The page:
While the AAP does not recommend routine ECGs for all children, it does advise doing one if their physical exam or medical or family history suggests a risk for sudden cardiac death or sudden cardiac arrest.

Some experts, however, do think that ECGs should be used routinely to catch heart conditions that can be missed by the standard sports physical exam. "It’s a simple test that takes only a few minutes to perform but can provide valuable information. In some cases, it saves lives,” says Dr. Beach.

How is an ECG used to screen athletes for heart conditions?

An ECG involves placing small stickers on a patient’s chest to measure the heart’s electrical activity. “An ECG allows us to identify cardiac abnormalities that could potentially lead to abnormal heart rhythm problems or, in the most serious circumstance, sudden cardiac death,” Dr. Beach says. “However, not all heart abnormalities are identifiable with an ECG.”

It’s also important to note that many ECG findings are minor and do not necessarily require restriction from sports. But, sometimes additional evaluation is needed to ensure that sports participation is safe, she adds.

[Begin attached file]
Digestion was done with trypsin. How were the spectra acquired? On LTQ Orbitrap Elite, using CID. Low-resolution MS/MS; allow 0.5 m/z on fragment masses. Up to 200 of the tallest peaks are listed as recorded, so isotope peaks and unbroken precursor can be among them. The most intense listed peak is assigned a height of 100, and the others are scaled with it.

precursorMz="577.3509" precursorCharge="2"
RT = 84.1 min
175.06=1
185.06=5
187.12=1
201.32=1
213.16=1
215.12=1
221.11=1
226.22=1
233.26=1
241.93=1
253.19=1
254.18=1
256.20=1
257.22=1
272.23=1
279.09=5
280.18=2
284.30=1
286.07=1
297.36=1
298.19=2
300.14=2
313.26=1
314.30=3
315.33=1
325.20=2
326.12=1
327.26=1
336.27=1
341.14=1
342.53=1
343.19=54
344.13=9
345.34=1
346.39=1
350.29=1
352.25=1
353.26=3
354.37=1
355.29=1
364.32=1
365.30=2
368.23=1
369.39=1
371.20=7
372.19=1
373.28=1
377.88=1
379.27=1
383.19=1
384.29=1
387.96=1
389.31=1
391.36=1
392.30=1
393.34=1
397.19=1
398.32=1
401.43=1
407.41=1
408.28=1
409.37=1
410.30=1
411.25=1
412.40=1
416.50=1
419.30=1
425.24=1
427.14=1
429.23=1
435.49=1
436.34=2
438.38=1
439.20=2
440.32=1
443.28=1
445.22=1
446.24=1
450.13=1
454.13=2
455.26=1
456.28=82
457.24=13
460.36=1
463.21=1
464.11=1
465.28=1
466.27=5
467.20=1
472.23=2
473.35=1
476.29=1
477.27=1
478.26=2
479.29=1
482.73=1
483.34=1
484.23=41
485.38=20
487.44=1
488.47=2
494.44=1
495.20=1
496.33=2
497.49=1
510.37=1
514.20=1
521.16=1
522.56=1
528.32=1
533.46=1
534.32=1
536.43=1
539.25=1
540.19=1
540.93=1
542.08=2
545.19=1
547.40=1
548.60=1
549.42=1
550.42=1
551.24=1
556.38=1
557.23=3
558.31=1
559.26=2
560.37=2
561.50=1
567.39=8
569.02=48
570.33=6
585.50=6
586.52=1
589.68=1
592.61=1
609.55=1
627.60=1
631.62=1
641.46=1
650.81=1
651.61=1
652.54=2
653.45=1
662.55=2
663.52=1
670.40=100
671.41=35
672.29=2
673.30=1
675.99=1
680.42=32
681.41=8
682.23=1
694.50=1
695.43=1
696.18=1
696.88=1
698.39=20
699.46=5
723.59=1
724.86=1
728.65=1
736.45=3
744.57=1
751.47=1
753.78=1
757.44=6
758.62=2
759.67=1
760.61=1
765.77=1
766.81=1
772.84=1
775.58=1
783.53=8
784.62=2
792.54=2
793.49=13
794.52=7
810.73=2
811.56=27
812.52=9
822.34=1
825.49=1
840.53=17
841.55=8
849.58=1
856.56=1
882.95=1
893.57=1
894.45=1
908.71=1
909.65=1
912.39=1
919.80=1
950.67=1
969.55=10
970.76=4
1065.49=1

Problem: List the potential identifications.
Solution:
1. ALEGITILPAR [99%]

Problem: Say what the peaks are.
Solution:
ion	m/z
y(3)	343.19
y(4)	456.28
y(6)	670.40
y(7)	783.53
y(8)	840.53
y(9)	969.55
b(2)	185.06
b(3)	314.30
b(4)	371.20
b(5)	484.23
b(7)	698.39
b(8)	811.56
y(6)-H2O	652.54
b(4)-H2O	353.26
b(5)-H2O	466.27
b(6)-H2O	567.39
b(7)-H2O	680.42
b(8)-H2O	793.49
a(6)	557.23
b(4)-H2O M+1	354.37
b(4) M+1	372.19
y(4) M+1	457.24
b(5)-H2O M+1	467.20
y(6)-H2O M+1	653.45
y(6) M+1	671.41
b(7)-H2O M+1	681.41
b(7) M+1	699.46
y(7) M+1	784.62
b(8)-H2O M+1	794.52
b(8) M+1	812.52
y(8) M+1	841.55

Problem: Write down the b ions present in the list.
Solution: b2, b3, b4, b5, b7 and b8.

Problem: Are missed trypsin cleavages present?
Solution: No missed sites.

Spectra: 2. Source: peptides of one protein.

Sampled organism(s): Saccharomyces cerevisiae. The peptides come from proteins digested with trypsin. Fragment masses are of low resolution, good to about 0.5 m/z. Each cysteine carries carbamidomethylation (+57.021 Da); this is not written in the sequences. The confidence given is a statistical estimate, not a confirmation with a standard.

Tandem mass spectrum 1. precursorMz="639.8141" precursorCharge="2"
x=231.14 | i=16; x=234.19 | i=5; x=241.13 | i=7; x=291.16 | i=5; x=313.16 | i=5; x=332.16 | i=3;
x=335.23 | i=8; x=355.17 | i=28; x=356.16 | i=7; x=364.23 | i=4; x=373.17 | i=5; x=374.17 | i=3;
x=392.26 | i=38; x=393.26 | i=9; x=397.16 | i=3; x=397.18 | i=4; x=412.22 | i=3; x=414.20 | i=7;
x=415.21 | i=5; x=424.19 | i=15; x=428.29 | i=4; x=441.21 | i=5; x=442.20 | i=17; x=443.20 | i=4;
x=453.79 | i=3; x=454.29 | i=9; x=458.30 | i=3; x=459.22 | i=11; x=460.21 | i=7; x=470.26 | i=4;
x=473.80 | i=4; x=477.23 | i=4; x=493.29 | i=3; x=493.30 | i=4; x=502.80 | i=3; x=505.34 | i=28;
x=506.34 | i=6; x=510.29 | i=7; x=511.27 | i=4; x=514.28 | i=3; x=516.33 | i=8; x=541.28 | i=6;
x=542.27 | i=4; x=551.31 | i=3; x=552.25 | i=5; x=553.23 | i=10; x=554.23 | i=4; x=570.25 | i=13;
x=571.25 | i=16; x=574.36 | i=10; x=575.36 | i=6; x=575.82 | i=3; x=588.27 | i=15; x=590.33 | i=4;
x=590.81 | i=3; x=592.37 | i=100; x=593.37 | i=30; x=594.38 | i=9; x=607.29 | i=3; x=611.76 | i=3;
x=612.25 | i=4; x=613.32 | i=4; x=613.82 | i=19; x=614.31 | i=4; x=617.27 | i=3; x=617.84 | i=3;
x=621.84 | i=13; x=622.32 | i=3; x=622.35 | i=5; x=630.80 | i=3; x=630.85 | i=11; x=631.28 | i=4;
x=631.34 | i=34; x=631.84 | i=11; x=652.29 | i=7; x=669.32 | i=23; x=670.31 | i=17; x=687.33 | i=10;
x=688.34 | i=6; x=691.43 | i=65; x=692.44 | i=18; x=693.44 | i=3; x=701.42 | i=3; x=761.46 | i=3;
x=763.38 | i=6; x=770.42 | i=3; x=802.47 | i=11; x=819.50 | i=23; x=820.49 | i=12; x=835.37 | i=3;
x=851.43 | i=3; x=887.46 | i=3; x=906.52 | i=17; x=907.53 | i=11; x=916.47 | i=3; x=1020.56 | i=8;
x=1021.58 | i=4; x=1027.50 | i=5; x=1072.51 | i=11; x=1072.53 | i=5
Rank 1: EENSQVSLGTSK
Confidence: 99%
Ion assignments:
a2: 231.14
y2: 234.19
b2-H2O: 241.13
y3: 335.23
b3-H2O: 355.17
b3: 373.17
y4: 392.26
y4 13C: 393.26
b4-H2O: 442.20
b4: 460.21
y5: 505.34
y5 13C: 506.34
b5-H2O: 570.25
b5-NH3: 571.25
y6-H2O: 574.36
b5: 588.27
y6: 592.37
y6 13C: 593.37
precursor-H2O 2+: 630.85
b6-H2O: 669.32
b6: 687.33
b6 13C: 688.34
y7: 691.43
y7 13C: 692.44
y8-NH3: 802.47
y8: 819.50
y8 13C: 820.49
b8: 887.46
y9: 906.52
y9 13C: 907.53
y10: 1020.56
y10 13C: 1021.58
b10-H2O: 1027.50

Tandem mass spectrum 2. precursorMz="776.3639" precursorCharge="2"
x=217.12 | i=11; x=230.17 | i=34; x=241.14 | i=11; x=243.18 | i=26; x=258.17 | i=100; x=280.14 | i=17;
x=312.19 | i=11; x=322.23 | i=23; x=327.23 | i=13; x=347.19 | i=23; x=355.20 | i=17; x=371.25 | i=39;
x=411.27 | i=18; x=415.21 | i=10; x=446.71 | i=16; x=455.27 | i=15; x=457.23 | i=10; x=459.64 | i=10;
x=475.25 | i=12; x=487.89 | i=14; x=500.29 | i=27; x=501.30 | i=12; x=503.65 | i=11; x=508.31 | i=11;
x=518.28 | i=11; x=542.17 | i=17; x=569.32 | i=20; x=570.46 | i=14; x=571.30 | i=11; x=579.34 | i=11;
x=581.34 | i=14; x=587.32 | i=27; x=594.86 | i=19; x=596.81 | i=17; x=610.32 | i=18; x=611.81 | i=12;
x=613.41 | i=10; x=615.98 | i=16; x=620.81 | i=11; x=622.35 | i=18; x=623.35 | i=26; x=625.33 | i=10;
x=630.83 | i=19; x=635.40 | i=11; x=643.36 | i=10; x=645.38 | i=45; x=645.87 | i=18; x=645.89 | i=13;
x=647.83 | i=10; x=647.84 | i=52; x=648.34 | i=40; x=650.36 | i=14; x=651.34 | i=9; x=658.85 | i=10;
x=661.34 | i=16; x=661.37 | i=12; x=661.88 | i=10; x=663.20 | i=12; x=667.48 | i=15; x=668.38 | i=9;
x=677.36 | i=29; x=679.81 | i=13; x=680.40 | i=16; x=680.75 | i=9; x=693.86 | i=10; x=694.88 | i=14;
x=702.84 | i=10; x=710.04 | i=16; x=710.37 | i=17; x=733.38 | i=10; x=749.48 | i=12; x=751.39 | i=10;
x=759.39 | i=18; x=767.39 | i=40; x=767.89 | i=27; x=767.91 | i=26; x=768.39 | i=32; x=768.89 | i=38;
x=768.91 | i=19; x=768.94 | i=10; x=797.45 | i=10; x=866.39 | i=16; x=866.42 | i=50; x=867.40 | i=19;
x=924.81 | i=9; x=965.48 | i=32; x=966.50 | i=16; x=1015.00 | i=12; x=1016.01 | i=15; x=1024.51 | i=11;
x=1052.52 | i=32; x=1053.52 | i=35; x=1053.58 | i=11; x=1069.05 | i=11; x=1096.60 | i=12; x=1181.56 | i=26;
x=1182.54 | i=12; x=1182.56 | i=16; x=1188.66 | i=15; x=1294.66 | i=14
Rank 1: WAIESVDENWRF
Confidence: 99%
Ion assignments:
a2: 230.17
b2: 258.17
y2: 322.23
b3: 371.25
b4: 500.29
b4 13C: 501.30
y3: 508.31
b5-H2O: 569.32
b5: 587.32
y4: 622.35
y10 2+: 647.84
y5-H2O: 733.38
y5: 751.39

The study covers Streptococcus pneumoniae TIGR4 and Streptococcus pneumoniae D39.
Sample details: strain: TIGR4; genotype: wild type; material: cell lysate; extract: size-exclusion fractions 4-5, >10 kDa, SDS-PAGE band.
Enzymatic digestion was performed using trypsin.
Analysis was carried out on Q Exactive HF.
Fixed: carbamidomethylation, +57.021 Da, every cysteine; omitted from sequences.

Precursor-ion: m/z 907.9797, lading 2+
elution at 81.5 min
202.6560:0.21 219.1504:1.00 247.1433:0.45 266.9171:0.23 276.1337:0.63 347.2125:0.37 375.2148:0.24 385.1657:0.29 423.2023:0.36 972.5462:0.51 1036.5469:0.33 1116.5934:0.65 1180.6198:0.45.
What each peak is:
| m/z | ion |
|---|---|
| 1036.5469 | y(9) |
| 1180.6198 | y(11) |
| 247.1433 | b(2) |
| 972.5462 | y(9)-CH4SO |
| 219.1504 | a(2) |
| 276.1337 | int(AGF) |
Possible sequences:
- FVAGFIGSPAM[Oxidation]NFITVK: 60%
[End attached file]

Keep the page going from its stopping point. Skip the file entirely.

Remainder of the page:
Depending on the individual, whether an underlying heart condition is diagnosed, and what type of heart condition it is, there may be a medication that allows the child to exercise without restrictions. There may even be a procedure that cures the condition entirely, Dr. Beach explains.

“If a cardiac condition is identified, it may be that the child needs to recognize the onset of certain symptoms, avoid lifting a certain amount of weight, avoid certain types of activities, or take other precautions,” Dr. Beach says.

What causes sudden cardiac arrest or death in young people?

In many cases, the cause of sudden cardiac arrest is unknown. However, the following conditions are associated with it:

  • Hypertrophic cardiomyopathy: Most often hereditary, this condition is the most common cardiovascular cause of SCA in young people. It leads to thickened muscle cells in the heart’s lower chambers, or ventricles, which can create an abnormal heart rhythm, especially during exercise.
  • Coronary artery abnormalities: People born with coronary artery abnormalities may not notice or experience any symptoms until they are older. If the abnormalities cause decreased blood supply to the heart during exercise, SCA can occur.
  • Genetic arrhythmia syndromes: The most common of these is long-QT syndrome, a condition in which abnormal electrical activity in the heart can cause sudden and life-threatening arrhythmias.
  • Wolff-Parkinson-White syndrome: In this condition, there is an extra electrical pathway that can cause fast and, occasionally, unstable arrhythmias.
  • Arrhythmogenic cardiomyopathy: Usually inherited, this condition causes some of the heart’s muscle cells to be replaced with scar tissue over time.